Yes, “Magic” does exist


We all have seen in the movies how the hero has these incredible moves and does these miraculous defensive counters that makes it looks like he knows what his opponent is going to do even before his opponent does. Additionally, in this day and age we see tons of additional videos on YouTube where Martial Artist appear miraculously skilled, able to solve unbelievable defensive situations.

Now grated, these are all staged, practiced and edited. However, they are based on a level of truth that for some strange reasons critics want to discount as completely phony. First, lets look at this a little differently. Consider the sport of boxing. We watch boxers interact with very accurate combinations of punches each designed to set up the next punch and each working both independently and yet working together regardless of the success of the previous. They move, avoid, block and strike with recognizable skills. If during any of these exchanges one of the strikes land as exactly planned and staggers the opponent, the attacking boxer takes full command and ideally ends the fight being victorious.


What we don’t see is the hours and hours of training in which the victorious boxer worked on that combination over and over. Working it on the heavy bag, with a coach and mitts, with a sparring partner. Determining all the moments that it would work correctly and the moments and conditions in which it didn’t work. The boxer literally “internalizes” the combination to the point it feels “automatic.” At the moment during the fight, the boxer recognized or capitalized on the conditions that allowed him success and the combination and/or parts worked precisely as designed.


For the spectators it seemed like an amazing moment in which “magic” happened. It becomes the spectacle that elevates to a historic highlight reel and yet the critics of the Martial Arts merely credit the boxer for his preparation and skills.


Without a doubt even among Martial Arts fans and teachers there is tendency to argue that practiced moves just aren’t going to work and are impractical. At times we tend to be our own worse critics and yet still continue the practice of maintaining the teaching practice. I often have the opinion “Yes, that may be possible but I’m not good enough to do it.” For Attitude First, we temper our understanding with our definition of Logic- “What’s useful, what’s unuseful and what’s useless at a given set of conditions.” In our training, we work on patterns of defenses that have unique follow ups and interesting solutions designed to subdue our opponent. The reality is “No’ they won’t work if the conditions are not available and/or if the skills required are not developed.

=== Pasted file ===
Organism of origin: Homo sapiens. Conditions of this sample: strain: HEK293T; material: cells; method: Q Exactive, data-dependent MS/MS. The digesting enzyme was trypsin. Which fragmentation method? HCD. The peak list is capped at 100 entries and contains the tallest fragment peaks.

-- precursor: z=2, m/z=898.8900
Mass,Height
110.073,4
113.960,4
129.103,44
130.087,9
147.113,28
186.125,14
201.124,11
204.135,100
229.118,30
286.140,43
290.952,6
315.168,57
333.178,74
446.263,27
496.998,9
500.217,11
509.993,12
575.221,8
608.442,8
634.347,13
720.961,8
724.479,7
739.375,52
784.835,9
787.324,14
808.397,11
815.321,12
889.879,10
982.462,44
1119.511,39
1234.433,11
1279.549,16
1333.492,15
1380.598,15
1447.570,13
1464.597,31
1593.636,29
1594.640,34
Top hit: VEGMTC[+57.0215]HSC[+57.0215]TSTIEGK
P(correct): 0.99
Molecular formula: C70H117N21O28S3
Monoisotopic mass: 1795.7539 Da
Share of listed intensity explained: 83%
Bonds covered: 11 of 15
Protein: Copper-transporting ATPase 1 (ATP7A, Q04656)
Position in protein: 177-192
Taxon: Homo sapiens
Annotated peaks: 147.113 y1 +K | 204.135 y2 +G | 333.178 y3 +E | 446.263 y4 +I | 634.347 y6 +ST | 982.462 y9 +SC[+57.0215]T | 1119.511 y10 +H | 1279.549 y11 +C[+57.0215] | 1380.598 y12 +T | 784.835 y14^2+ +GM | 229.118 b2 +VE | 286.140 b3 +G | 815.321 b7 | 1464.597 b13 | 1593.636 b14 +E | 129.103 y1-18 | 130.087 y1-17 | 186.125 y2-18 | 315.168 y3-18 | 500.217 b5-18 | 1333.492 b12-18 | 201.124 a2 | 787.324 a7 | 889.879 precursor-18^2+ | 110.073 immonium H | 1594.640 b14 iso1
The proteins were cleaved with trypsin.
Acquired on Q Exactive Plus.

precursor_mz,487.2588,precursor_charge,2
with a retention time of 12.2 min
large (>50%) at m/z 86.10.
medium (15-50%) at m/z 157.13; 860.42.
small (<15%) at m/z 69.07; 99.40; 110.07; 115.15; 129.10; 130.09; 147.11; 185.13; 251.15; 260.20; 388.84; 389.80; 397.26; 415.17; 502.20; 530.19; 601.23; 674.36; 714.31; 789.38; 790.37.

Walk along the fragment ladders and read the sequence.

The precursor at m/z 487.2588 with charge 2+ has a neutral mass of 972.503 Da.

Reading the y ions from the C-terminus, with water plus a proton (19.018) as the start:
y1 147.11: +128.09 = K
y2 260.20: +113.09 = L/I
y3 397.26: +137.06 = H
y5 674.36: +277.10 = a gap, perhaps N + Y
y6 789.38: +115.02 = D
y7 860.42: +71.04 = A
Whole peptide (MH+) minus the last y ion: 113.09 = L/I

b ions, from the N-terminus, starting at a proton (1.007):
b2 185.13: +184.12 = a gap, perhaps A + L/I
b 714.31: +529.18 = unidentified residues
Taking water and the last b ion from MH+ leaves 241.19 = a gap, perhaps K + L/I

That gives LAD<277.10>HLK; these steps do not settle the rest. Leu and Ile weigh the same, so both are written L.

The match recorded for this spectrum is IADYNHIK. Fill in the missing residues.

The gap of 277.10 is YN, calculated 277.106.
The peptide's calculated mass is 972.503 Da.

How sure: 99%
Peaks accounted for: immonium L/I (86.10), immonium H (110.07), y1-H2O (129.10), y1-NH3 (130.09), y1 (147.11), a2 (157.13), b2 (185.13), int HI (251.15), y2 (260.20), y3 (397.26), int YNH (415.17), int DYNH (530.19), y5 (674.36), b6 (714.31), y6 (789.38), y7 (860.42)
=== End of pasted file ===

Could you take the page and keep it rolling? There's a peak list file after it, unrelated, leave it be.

The design of the moves are very strategic however they must be supported with skills and understanding of timing and use of power. None of which are instinctive to everyone. For most it will require hours of development with an understanding that there are levels of success that are acceptable. Additionally, with modicums of success there are opportunities to move towards related strategies and/or alternative solutions. Again, which require experience and training to develop an understanding so that these opportunities are recognizable.


Ultimately, with training and development the opportunity to improve the sensory relation between thought and action is possible. Like other athletes, developing repetitive moves that an observer believes is almost “magical” can be achieved. In the moment of execution they can be experienced as almost automatic and without thought. However, again it’s not magic it is a process of dedicated and disciplined training. Training that involves success and failures allowing for the practitioner to learn from both. Gaining a deeper understanding of how patterns of motions work and interact with each other.


Embrace the opportunities for achieving your goals of improving your chosen skills… that’s the true magic!